SNOW: Because of the history here, archaeologists have been monitoring the construction site. The Wildlife Conservation Society shows just how much of lower Manhattan was under water hundreds of years ago in its project. Compare that to now.
ELIZABETH MEADE, ARCHAEOLOGIST, AKRF: Mostly it just tells us about the landfill structure of this particular area and how they were reusing things like old boats to build out the land, because the shorelines was originally at Greenwich street about a block that way.
SNOW: Where we're standing now at one point was just the Hudson River.
MEADE: The Hudson River, yes.
SNOW: This site is just south of where the World Trade Center towers once stood, this rare relic hidden for more than 200 years.
MEADE: This is the kind of thing that archaeologists are always hoping to find and very rarely actually do.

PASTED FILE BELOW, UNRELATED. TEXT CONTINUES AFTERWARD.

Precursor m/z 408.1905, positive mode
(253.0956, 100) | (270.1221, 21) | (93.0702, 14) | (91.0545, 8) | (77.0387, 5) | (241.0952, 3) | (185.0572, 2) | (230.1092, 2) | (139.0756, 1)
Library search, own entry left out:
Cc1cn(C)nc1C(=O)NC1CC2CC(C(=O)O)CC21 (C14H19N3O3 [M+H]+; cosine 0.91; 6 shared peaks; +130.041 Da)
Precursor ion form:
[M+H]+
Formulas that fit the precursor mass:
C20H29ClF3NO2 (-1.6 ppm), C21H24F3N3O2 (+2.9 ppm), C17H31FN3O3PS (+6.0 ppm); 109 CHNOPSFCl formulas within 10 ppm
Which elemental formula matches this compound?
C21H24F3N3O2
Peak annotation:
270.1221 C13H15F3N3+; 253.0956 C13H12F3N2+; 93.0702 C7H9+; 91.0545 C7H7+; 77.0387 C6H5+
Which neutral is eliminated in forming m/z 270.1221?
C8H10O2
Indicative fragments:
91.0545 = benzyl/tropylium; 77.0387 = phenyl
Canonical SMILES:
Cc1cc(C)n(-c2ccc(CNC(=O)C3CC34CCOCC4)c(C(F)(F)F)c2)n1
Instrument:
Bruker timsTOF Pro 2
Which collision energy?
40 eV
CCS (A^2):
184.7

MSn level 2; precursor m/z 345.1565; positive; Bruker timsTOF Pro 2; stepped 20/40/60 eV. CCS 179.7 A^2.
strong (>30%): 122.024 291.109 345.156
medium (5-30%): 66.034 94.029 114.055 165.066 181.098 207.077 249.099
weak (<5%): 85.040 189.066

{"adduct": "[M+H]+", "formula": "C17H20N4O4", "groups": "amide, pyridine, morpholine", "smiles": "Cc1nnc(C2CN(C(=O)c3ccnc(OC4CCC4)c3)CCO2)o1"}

SNOW: As you might imagine, the remnants of this 32-foot wooden hull are very fragile, very brittle. Workers are continuing to excavate it, collecting samples to study. The hope is that they'll be able to get enough of these samples that they will eventually wind up in a museum.
CHETRY: That's really neat. You also said time is ticking because now that is it is exposed to sunlight they have to work fast.
SNOW: Right. And this is a construction site. They're not stopping. So they don't have much time at all. They hope to recover this by Sunday.
CHETRY: Pretty neat. Mary, thanks so much.
Well, the tech industry experts say that there is a whole lot riding on Apple's press conference that's coming up in just a few hours about how they're going to respond to the iPhone-4 complaints about the antenna and what should Apple do to make it right? We're talking to a corporate damage control expert next.
It's 14 minutes past the hour.
CHETRY: Welcome back to the Most News in the Morning. We're 17 minutes past the hour right now.